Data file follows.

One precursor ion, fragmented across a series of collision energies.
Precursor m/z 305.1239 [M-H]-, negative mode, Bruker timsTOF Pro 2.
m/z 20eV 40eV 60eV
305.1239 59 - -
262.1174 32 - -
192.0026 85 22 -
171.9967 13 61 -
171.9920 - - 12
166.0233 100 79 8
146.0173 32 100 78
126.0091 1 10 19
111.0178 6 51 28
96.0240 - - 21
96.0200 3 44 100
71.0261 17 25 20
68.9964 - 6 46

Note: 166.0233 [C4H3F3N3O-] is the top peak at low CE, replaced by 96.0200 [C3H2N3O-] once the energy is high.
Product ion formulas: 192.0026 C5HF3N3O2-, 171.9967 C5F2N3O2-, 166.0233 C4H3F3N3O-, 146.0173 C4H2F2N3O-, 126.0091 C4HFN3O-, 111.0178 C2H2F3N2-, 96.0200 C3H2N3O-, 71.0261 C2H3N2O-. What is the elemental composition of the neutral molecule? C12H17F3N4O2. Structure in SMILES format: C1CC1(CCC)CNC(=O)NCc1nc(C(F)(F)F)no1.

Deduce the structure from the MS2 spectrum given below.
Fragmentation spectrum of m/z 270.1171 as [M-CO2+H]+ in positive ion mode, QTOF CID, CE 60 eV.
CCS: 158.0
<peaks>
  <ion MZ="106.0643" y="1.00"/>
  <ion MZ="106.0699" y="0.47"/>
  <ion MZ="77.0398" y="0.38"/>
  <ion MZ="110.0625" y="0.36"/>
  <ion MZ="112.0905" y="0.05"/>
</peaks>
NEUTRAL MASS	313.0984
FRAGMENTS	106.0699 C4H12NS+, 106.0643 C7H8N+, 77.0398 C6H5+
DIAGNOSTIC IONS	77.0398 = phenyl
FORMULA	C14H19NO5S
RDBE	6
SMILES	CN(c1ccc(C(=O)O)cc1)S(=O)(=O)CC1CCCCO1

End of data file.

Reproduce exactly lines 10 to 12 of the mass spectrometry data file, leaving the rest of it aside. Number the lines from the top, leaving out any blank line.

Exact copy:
146.0173 32 100 78
126.0091 1 10 19
111.0178 6 51 28